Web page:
Pretty Blossoms: A LeadLighting Nail Art Design

Hi everyone! It’s June 1st and the MoYou London Challenge has officially ended, but you will still be seeing them here on the blog for a bit while I catch up on my postings. Today I would like to share “Pretty Blossoms” which was created for Day 22: Flowers.


Main image for Pretty Blossoms design.

Basecoat and Topcoat: Nail Tek Foundation II and HK Girl
Base polish color: OPI Alpine Snow
Accent colors: Almost the entire L’Oreal Miss Candy Collection: Miss Pixie, Bubble Trouble, Berry Nice, Lilac Coolers, Bananarama Love, Mango Mamma and Jolly Lolly
Stamping plate: MoYou London Pro 06XL
Stamping polish: Mundo de Unas (2) Black
Image of nais polished with Alpine Snow.

I started with a base of 2 coats of OPI Alpine Snow. It’s my favorite white polish and the only polish I can recall finishing a bottle of. I actually had to run out for more in the middle of the manicure. I went over it with a healthy coat of HK Girl Fast Dry topcoat.

Image of fingers stamped with MoYou 06 plate.

I have been drying to try the LeadLighting technique created by Julia McGowan of Messy Mansion. To do this technique you need to work with images that have a fairly open design that you can color in. So I scoured my MoYou London plates for a design that would work and settled on this one from my Pro 06XL plate. I stamped in on with my Mundo de Unas black stamping polish, let it dry for a few minutes and went over it with another coat of HK Girl.

Image of completed Pretty Blossoms design.

I apologize that I don’t have pictures of the process, but I was doing this technique for the first time and needed to focus. Now that I know it is relatively easy I promise I will make a video tutorial. In addition to open designs, you will also need sheer polishes to give that “stained glass” look and dotting tools to apply the polish with, not brushes. I took out a small paper plate and decorated it with large droplets of all of the colors I planned to use. I had to refresh them a few times as I worked because they got thick and gummy. I used two dotting tools to create this look, one small and one medium.

Image of complete Pretty Blossoms design.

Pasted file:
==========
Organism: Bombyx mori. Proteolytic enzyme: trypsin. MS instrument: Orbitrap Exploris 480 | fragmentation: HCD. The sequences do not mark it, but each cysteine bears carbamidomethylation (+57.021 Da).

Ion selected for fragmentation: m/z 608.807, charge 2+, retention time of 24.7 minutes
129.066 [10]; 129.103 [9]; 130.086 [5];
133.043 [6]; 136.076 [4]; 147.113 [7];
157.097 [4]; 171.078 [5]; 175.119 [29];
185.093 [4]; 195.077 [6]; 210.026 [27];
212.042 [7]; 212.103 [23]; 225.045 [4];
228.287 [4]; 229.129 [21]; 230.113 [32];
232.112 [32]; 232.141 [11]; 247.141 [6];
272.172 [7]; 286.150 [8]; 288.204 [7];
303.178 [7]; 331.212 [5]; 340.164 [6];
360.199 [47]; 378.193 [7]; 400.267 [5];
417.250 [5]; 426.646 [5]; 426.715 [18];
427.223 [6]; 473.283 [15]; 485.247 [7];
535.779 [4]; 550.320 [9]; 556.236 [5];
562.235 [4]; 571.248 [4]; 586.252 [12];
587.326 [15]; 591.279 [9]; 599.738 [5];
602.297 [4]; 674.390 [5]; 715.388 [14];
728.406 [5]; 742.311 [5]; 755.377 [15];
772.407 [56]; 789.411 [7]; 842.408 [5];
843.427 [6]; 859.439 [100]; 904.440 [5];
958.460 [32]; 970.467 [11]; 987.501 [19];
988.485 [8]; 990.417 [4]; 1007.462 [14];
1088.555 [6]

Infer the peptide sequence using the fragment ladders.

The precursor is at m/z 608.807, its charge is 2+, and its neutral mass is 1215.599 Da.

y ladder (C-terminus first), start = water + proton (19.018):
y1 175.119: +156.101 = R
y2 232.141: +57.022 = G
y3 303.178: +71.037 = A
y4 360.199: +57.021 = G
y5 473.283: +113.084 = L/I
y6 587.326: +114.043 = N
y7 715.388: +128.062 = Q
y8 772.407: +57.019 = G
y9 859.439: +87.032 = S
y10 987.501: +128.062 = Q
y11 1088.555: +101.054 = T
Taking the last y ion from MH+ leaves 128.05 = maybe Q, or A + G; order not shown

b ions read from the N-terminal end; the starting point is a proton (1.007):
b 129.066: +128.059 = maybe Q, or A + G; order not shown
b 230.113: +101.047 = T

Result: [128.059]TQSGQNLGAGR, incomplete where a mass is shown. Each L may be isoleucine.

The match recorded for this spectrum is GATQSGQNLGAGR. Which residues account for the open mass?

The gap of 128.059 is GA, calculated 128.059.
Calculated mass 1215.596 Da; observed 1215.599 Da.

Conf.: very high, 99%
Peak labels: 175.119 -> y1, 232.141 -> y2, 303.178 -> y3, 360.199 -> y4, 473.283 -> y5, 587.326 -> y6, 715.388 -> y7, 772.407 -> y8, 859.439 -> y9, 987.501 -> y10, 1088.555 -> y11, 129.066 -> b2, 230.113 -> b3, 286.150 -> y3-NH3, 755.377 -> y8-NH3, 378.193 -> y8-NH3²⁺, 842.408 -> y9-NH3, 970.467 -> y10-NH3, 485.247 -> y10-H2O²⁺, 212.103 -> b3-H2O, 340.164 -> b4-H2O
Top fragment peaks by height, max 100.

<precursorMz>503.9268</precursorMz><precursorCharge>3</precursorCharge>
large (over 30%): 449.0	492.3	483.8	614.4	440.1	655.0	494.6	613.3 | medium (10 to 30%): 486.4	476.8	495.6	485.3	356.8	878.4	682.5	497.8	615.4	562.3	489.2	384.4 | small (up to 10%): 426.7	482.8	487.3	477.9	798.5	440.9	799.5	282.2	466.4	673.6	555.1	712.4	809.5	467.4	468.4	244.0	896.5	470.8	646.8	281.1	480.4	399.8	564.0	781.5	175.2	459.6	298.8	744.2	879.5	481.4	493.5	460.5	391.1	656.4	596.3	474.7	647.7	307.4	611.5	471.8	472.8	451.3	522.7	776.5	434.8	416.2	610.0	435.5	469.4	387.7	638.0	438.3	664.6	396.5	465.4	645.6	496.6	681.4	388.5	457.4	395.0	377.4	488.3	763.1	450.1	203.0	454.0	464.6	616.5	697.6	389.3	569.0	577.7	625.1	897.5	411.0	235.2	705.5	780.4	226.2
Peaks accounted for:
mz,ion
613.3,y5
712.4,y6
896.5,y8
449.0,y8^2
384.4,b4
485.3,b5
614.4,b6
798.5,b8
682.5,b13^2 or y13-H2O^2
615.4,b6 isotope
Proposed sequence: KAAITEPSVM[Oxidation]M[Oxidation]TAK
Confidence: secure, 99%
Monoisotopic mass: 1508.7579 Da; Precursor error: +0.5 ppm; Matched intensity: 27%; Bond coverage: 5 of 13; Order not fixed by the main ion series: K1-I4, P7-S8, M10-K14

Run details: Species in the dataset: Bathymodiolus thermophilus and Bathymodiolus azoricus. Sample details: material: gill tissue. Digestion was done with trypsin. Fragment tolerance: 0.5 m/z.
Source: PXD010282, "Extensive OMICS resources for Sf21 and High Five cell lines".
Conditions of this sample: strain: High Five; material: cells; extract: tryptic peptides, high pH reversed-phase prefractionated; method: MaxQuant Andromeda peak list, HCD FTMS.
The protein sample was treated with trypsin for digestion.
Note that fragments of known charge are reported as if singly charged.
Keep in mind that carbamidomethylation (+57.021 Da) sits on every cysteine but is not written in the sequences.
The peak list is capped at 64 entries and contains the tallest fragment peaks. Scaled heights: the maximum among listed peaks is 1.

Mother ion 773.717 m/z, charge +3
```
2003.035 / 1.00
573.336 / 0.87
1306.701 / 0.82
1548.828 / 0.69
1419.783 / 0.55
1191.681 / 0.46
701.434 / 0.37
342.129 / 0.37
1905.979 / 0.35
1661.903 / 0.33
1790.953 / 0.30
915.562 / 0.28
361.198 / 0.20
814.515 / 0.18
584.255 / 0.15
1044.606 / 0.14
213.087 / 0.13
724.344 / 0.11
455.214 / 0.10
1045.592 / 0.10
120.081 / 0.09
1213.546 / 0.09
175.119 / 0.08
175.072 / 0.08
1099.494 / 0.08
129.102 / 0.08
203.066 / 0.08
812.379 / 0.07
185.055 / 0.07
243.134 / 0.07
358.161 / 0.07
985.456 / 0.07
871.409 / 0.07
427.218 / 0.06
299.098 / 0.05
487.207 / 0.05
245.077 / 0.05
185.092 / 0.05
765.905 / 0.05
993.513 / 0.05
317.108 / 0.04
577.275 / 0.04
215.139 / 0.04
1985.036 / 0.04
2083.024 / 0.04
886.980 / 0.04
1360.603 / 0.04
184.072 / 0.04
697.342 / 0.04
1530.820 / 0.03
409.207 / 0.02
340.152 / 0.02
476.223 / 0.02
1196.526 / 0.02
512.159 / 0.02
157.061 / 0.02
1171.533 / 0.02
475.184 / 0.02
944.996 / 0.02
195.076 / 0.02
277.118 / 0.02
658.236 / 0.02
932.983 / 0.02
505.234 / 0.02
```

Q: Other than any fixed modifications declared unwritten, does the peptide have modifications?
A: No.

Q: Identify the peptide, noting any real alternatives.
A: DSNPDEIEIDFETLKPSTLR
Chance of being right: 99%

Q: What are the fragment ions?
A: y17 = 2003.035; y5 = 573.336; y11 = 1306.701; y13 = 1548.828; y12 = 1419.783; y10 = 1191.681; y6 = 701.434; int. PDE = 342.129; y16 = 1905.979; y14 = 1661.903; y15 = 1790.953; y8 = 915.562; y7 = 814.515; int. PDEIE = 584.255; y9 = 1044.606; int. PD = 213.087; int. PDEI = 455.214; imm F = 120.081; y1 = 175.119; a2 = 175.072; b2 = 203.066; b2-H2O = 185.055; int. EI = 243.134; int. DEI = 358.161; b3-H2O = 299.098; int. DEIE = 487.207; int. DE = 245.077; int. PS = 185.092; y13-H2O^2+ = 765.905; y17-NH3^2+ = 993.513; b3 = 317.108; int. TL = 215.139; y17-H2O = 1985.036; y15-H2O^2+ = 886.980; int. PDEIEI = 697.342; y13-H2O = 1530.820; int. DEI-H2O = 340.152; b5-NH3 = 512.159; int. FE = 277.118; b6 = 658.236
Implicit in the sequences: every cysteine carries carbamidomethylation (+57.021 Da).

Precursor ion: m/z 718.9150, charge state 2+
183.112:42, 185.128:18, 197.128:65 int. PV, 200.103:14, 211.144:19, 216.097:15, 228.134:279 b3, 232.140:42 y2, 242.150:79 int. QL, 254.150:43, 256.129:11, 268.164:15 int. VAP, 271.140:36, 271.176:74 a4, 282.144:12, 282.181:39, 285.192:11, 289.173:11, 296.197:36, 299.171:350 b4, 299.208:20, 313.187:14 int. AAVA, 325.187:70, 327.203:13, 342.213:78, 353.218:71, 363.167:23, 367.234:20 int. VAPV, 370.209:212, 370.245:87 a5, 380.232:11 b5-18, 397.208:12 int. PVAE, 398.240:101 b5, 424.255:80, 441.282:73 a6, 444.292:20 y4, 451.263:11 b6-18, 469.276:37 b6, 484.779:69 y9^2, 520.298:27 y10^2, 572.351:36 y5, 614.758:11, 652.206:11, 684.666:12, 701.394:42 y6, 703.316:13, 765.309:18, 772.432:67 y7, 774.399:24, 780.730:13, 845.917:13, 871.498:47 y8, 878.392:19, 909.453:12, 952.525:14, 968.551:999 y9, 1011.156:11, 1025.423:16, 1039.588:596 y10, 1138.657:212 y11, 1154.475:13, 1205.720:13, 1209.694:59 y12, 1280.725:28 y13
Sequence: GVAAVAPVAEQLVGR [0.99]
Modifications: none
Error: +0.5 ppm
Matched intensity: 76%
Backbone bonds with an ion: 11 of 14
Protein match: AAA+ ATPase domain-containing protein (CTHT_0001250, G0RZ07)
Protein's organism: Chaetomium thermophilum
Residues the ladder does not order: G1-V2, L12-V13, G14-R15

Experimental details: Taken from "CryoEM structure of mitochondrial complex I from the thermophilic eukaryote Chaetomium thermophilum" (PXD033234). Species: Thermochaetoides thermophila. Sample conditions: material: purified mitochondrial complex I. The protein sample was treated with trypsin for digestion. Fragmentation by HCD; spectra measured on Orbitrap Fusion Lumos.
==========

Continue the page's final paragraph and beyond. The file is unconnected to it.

I started by dabbing the medium dotting tool into the darker purple (Berry Nice) and dotting it around the outer parts of the petals in the bigger flower. Then I switched to the lighter purple (Lilac Coolers) and dotted it on, gently overlapping it a little over the darker purple to create a nice transition. I continued this process with the two pinks (Jolly Lolly and Bubble Trouble) for the inner part of the flower. Finally I finished the flower off with a few dots of the yellow (Bananarama Love) in the center. I used the same process to fill in the other flowers, but switched my color scheme to pink, orange and yellow (Jolly Lolly, Mango Mamma and Bananarama Love). The last step was to dot in the blue background with Miss Pixie. I let it dry for a little while before I added the final coat of HK Girl.

Another completed image of Pretty Blossoms.

This technique was much easier than I imagined it would be and I highly recommend you try it. While it’s not the solution for every situation, it is much less work than preparing stamping decals when you are just trying to add some color to a design that has the proper amount of open space to color in. The only thing I would caution you on is going over the same spot more than once. If the polish is nearly dry you may end up pulling the polish right off with the dotting tool.

I would love to hear your thoughts on this design. Have you tried LeadLighting yet? I was thrilled with the results and have already used the technique again in a design I’ll be sharing soon.

Thanks for reading! I’ll see you at the next post.